The other influential Golden Dawn member was the infamous Aleister Crowley. His Thoth Tarot (named for the Egyptian god of magic) was painted by Lady Frieda Harris in the 1940s, but was not published until 1966. This deck is very intense psychologically (almost to the point of psychedelia), and the artwork is very abstract and visceral. Crowley's interpretations of the cards differ somewhat from Waite's, but they are both derived from a common framework that draws heavily on Hermetic qabala, a mystical doctrine of the stages through which the divine force of creation descends into matter.
In the 1970s, the blossoming interest in alternative religious and spiritual practices launched a burst of popularity for the tarot, which continues to the present day without any sign of receding. Many new decks were published, most adaptations of the Waite-Smith (or sometimes Crowley-Harris) deck, redrawn to reflect the artist's esthetic sensibilities or personal philosophy. Hence there are now Wiccan decks, feminist decks, Native American decks, and so on. There are even such curiosities as Tarot for Cats and a deck where each card shows a different style of shoe. The tarot has proved itself to be a facile vehicle for the expression of new-age creativity.
We've left one question unanswered, though. Why were the tarot trump cards created in the first place? Was it simply, as the external evidence seems to suggest, a clever card game created by an unknown Italian artist early in the 15th century? Or, as the occultists suspected (albeit without evidence), a set of images deliberately conceived to depict a philosophical, religious, or mystical system? The earliest surviving cards were lavishly hand-painted collection pieces made for the court of the Duke of Milan around the middle of the 15th century. If they were modeled on a more mundanely produced set of playing cards, the physical evidence is gone. Robert O'Neill, in his book Tarot Symbolism, argues persuasively that the tarot were designed to depict the mystical ideas of neoplatonism and perhaps Jewish qabala that were becoming known in Italy at the time. An especially interesting piece in this puzzle is the so-called Tarocchi of Mantegna (which are neither tarot cards nor the work of renaissance artist Andreas Mantegna). This set of 50 pictures depicts the various ranks of medieval society, the academic sciences, the muses, the virtues, and the cosmos. Many of the pictures resemble the tarot trumps, but the "Tarocchi of Mantegna" were clearly intended for philosophical edification rather than game playing.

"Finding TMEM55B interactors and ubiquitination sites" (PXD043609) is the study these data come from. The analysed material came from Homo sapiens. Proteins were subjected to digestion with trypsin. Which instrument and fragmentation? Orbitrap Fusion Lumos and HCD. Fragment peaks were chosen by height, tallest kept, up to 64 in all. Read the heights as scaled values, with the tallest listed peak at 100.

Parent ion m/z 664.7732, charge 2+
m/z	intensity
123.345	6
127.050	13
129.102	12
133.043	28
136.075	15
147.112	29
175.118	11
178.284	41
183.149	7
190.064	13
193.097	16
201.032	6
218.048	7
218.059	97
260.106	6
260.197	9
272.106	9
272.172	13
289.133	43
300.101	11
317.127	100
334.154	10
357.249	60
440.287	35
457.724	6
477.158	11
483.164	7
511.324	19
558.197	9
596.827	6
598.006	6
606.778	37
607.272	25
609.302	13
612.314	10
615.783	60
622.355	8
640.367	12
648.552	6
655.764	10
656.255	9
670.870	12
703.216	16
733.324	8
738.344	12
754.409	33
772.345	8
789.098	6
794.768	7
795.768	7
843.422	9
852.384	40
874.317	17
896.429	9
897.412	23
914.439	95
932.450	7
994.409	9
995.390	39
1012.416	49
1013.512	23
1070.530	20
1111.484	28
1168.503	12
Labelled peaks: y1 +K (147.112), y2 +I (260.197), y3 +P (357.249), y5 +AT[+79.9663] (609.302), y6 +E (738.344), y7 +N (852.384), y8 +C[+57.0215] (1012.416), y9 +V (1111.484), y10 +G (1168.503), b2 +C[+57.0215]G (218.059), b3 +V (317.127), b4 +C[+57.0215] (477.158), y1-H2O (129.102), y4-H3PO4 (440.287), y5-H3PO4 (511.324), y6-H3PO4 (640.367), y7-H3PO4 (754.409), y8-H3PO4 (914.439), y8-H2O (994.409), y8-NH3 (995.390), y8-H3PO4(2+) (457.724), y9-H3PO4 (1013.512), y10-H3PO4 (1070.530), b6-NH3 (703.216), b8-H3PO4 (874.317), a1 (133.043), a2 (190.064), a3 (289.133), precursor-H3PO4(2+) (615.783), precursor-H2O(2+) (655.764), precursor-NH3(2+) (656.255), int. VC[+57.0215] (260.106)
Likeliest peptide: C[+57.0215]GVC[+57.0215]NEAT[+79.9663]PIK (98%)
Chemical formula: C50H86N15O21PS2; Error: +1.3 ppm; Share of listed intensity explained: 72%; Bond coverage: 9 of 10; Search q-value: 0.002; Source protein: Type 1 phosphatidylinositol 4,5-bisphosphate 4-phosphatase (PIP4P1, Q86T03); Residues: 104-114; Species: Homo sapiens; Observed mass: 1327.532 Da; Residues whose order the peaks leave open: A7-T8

The history of the tarot is a window on one of the philosophical/religious strands in the story of European culture. That strand reaches back in time to ancient gnosticism, through the medieval practices of alchemy and astrology, through the fascination with the occult in recent centuries, and on into the modern "new age" movement. It is a cultural strand that is not always easy to follow, with the suppression, secrecy, and obscurity under which many of these ideas lived for centuries. It is a strand full of false histories, deliberate obfuscations, and odd gaps. To pursue the various phases of tarot history further, look at my introductions to modern, occult, and classic tarot decks.
Because the tarot has passed through so many different circumstances and subcultures, it is a feast for the curious, whether your interest is religion, art, magic, games, or philosophy. Perhaps the tarot is a kind of cultural flypaper, catching everything that happens to bump into it.
Want to learn more about tarot history? Visit The Hermitage.
Copyright © 1998-2008 Tom Waters